Still One of the Best of All Time
35 years have passed since Blade Runner was first released in theaters, and while it was never met with much box office success, it has since been re-released as the first-ever “director’s cut” and again in the form of a digitally remastered “final cut.” With the alterations that director Ridley Scott was able to make to the film, it quickly grew to cult classic status and was eventually considered a modern-day masterpiece that has heavily influenced science fiction ever since. Based on a dark, stunning vision of the future, Blade Runner exhibits an intense melding of genres while presenting a number of philosophical quandaries alongside social commentary about the potential future society might face.
While there have been a number of movies that have successfully blended different schools of film to create vivid new cinematic concepts, Blade Runner stands as a shining example of this concept. It fluidly mixes the two visually unique genres of film noir and science fiction, creating an amalgam that captures the audience’s imagination without overpowering the thematic elements of the story. If anything, they only intensify it. Ridley Scott injects the film with dark, smoke-filled rooms pierced by slivers of light from Venetian blinds that seem to line every window.
While he’s always been a director that has paid special attention to the concept of chiaroscuro in his shots, this movie feels like it’s more about the shadows than the lighting. Blade Runner seems to take place in a world of perpetual night, routinely afflicted by heavy rains that fill the streets with a constant sea of umbrellas. Then there’s the hero, Rick Deckard (Harrison Ford), who, in true noir fashion, finds himself decked out in an overcoat reluctantly accepting a job that will prove to be more than he ever expected. Along his journey, he falls for a neo-femme fatale, played by Sean Young, who instead of distancing herself through seductive manipulation simply embodies a taboo that Deckard at first can’t bring himself to break.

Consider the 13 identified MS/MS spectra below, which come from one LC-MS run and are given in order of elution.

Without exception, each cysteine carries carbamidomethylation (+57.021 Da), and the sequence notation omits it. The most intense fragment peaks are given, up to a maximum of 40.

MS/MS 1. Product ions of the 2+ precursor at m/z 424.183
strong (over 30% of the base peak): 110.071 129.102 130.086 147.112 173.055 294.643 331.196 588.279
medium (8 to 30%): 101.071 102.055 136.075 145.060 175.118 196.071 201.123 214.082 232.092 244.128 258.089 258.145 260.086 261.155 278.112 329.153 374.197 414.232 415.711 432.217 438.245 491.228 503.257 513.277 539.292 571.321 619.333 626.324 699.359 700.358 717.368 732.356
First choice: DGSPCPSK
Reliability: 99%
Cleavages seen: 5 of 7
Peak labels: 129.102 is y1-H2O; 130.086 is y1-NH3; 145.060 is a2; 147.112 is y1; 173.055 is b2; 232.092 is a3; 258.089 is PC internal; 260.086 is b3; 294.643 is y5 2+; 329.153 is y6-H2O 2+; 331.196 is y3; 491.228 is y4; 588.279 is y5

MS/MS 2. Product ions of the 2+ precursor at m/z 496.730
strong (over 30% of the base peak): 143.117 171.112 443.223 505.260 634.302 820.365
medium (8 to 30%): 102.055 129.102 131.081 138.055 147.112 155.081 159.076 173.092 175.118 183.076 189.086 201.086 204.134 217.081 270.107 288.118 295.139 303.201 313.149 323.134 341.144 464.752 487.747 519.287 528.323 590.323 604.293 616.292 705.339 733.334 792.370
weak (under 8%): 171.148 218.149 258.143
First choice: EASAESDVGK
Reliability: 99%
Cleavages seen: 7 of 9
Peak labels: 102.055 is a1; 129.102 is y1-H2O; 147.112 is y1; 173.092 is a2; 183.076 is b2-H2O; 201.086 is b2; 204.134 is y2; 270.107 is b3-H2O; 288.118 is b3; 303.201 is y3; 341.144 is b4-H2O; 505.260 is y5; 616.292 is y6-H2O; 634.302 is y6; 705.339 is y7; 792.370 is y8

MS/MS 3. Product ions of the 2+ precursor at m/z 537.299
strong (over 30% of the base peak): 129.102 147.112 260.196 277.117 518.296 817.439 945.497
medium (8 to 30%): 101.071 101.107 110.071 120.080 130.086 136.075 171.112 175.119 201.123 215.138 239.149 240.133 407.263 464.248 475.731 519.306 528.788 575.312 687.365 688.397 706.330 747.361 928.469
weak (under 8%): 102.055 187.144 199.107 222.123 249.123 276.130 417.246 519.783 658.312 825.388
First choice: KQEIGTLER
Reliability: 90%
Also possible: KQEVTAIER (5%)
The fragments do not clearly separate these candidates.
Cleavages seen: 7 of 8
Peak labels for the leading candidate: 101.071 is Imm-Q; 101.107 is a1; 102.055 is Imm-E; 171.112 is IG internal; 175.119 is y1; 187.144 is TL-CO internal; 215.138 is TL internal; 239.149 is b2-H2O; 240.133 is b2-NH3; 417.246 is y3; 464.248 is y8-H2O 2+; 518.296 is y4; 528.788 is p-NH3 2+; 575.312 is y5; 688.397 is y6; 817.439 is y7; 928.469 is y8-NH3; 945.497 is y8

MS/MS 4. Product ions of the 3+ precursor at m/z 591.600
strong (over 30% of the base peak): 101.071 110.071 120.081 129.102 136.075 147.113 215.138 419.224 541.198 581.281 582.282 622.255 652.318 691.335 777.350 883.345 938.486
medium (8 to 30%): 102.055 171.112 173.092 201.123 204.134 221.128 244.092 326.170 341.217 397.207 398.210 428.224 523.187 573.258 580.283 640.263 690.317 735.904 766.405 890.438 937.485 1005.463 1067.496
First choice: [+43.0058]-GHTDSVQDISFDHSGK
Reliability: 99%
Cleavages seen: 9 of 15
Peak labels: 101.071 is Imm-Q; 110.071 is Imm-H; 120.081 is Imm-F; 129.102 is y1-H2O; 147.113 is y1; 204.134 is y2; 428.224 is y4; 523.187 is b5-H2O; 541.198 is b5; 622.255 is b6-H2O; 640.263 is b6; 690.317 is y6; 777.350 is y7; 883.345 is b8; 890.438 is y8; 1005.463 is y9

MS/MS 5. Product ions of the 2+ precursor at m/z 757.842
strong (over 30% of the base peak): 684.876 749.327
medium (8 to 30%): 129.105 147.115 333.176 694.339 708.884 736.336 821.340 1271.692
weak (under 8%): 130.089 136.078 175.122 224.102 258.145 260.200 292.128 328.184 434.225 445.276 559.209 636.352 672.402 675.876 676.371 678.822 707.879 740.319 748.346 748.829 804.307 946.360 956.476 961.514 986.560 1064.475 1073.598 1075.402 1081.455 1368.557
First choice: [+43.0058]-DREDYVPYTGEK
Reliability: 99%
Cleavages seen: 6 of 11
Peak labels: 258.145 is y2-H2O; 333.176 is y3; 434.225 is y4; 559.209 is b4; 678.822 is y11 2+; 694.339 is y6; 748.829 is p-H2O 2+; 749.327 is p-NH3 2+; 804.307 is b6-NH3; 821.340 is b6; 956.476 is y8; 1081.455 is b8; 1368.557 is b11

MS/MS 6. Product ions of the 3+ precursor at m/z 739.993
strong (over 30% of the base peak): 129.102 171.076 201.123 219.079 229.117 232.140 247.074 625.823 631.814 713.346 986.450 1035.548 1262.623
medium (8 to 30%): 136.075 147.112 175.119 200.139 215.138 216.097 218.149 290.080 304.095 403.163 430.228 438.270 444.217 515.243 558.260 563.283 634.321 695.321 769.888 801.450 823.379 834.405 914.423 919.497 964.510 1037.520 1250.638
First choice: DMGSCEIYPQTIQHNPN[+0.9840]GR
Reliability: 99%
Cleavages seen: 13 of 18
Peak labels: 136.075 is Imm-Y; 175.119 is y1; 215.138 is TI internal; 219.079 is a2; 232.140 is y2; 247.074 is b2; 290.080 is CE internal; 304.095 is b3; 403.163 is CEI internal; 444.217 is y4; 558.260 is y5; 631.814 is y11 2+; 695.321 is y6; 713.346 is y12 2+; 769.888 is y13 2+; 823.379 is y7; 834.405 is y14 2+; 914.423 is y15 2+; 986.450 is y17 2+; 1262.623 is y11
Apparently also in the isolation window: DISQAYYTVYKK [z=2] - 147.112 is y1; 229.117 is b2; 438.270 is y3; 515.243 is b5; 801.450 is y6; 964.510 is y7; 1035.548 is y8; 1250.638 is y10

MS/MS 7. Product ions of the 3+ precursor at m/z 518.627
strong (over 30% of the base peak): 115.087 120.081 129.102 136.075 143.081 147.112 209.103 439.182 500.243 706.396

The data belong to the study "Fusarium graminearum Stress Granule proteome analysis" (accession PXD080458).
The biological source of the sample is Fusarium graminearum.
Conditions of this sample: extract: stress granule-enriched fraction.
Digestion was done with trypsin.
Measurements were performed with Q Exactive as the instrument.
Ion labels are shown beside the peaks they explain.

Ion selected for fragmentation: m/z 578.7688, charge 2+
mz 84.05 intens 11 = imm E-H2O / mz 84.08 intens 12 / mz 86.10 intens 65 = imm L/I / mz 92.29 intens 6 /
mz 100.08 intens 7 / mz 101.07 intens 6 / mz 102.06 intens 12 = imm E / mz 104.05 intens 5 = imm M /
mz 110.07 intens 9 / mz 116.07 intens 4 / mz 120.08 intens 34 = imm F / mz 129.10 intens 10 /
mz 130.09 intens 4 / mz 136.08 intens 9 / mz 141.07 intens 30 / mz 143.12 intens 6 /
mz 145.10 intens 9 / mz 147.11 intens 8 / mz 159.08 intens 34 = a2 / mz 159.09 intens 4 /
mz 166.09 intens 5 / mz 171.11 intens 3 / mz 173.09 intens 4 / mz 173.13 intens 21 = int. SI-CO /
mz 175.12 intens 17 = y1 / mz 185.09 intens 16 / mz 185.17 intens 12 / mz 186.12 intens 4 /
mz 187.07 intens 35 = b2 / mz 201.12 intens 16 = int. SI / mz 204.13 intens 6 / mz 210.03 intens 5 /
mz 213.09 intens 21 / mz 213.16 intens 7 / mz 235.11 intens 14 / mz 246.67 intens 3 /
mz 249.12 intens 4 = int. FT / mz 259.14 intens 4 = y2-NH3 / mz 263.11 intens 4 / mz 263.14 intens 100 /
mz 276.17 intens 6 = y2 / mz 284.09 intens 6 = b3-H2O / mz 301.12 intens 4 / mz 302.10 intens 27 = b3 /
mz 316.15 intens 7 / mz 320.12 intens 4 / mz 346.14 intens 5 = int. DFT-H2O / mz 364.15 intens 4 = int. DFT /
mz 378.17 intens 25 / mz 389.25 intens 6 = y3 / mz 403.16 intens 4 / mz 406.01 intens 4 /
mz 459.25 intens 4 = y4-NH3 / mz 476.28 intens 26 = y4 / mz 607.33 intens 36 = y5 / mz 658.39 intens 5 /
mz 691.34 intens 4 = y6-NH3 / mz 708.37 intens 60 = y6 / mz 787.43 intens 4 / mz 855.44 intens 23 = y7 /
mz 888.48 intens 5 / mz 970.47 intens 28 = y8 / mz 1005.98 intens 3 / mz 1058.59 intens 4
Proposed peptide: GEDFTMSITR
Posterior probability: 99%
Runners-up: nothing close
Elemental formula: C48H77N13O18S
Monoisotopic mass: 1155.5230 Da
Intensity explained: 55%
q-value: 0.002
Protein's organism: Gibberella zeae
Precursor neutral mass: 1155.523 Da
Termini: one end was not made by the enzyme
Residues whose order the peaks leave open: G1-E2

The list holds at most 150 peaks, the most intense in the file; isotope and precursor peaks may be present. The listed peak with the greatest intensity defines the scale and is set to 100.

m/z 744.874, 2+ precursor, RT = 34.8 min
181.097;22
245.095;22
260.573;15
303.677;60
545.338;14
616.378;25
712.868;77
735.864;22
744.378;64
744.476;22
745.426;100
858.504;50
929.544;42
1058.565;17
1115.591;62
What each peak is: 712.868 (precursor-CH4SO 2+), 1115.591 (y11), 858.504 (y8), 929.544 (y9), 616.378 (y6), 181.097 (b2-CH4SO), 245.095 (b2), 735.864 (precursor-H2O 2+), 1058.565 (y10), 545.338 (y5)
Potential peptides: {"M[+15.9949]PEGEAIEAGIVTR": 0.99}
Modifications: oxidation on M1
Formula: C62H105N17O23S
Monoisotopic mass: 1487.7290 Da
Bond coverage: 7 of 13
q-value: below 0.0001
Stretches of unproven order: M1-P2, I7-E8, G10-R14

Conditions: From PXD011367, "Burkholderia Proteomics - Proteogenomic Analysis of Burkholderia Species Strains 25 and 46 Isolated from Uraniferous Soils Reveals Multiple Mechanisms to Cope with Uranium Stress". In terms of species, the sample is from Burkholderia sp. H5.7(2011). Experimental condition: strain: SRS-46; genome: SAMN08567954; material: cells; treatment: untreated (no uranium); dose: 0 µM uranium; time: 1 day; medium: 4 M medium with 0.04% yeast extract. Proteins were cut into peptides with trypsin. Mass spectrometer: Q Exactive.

By the end of the film, Deckard finds himself where all great noir heroes usually do: with nothing to show for his efforts. However, Scott didn’t want him to get away completely unscathed. Instead, he gives Deckard a revelation about the beings he has spent his career hunting down and “retiring,” placing a heavy weight of uncertainty on the character’s shoulders. At the conclusion, it can be argued that he either loses himself or gains enlightenment, neither of which is an easy concept to accept.
Scott uses Blade Runner as a canvas on which to paint his cyberpunk vision of the future, which offers an incredible look at the direction society was heading at the time. The world is filled with buildings that all seem to block out the sun, covered with giant screens telling people to “Enjoy Coca-Cola.” At the top of these monolithic skyscrapers live the likes of Eldon Tyrell, figurative gods among men who have literally become the makers of new life in the form of the Replicants.
Down on the streets in the guts of society is a melting pot of languages and cultures. Perhaps the most vivid example can be seen in the character Gaff (Edward James Olmos), a man who speaks a combination of languages throughout the film, with hints of Korean, German, French, English and a number of other dialects popping up in every sentence.
Mostly, though, it is the dark vision of the future that Scott paints stands out, a world where night and day blend together with only a haze to suggest that there even is a sun. In the entire film, a blue sky can only be seen for a minute peaking through the storm clouds. It is this darkness that reflects the philosophical uncertainty that Blade Runner stirs up in audiences as it asks, what exactly makes a human a human?
With a screenplay loosely based on the novel Do Androids Dream of Electronic Sheep? by Phillip K. Dick, the film takes a look at the advancement of artificial intelligence and questions what qualifies someone as being alive or even human, asking just because someone or something wasn’t born human, is it incapable of achieving humanity? It also ties together strong existential themes regarding the acceptance of death and living in fear. The Replicants Roy Batty (Rutger Hauer) and Leon Kowalski Brion James) both accuse Deckard of living in fear, a concept that was explored in depth by Nietzsche. Another theme in the film revolves around the concept of memories, as Roy Batty focuses on the fact that all the things he’s seen in his short life will be lost forever once he’s gone, leaving no proof of his existence.
Blade Runner not only offers a stimulating storyline but it also successfully raises so many questions for the audience without distracting from the plot or talking down to the audience. This is the reason that it slowly managed to win over so many viewers. It focuses on universal themes that speak to the human condition and touches on doubts everyone can identify with. This is why Blade Runner so accessible yet so unique that it has rightfully earned the respect that comes with being a modern day masterpiece.